Malaysia to ban export of rare earths


September 12, 2023

Malaysia will develop a policy to ban exports of rare earth raw materials to avoid exploitation and loss of resources, Prime Minister Anwar Ibrahim said on Sept. 11, making it the latest country to restrict shipments of key minerals according to Reuters.

Malaysia is home to just a fraction of the world's rare earth reserves, with an estimated 30,000 metric tons, per data from the United States Geological Survey in 2019. China is the biggest source with an estimated 44 million tons of reserves.

The decision comes as the world looks to diversify away from China, the world's largest producer of the critical rare earth minerals that are used in semiconductor chips, electric vehicles and military equipment.

Anwar said the government would support the development of the rare earths industry in Malaysia and that a ban would "guarantee maximum returns for the country."

He did not say when the proposed ban would come into effect.

The rare earth industry is expected to contribute as much as 9.5 billion ringgit ($2 billion) to the country's gross domestic product in 2025 and create nearly 7,000 job opportunities, Anwar said.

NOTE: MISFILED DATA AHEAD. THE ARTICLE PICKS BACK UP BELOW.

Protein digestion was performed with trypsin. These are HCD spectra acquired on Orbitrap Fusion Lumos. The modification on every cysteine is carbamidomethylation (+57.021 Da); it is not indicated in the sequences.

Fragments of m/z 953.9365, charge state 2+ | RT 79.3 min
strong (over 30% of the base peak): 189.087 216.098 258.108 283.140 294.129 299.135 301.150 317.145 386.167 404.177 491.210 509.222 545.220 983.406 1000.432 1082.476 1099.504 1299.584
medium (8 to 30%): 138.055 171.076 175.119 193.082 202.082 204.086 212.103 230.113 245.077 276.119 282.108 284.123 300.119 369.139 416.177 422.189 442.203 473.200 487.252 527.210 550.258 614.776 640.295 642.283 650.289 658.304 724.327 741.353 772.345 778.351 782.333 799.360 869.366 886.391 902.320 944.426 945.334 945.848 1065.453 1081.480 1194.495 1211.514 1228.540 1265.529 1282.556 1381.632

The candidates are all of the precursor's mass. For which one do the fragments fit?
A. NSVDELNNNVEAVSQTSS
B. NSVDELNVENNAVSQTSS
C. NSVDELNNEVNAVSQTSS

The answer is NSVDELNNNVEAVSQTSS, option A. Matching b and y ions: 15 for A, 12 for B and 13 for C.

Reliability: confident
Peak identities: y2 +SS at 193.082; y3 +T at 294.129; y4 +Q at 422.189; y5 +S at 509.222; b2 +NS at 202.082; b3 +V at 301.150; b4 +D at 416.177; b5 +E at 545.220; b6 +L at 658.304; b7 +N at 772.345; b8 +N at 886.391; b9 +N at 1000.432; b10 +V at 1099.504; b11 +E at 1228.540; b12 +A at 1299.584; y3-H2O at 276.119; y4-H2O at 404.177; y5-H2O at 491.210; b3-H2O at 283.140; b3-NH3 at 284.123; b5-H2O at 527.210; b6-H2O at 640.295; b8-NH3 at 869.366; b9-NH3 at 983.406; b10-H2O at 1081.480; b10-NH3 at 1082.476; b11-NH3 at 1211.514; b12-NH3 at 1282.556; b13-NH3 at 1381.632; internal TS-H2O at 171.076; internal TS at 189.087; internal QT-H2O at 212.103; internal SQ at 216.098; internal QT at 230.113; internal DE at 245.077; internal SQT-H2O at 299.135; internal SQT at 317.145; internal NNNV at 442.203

"Detailed mapping of rare earth element sources and a comprehensive business model that combines upstream, midstream and downstream industries will be developed to maintain the rare earth value chain in the country," he said.

Malaysia's ban could affect sales to China, which imported about 8 percent of its rare earth ores from the Southeast Asian country between January and July this year, according to China customs data.

Critical minerals

Earlier this year, China itself announced restrictions on exports of some metals used widely in the semiconductor industry, in a move seen as retaliatory measure for U.S. curbs on sales of technologies to China.

The curbs triggered fears that China could also limit exports of other critical minerals including rare earths.

Australia's Lynas Rare Earths Ltd is the biggest producer of rare earths outside of China and has a plant in Malaysia to process concentrate that it gets in Australia.

It was unclear if Malaysia's planned export ban will impact Lynas.
Malaysia has imposed restrictions on some of Lynas' processing operations, citing concerns about radiation levels from cracking and leaching.

Lynas has disputed the allegations and has said it complies with regulations.

($1 = 4.6700 ringgit)

Readers can read more about Lynas’ work in Malaysia here

Photo from Shutterstock.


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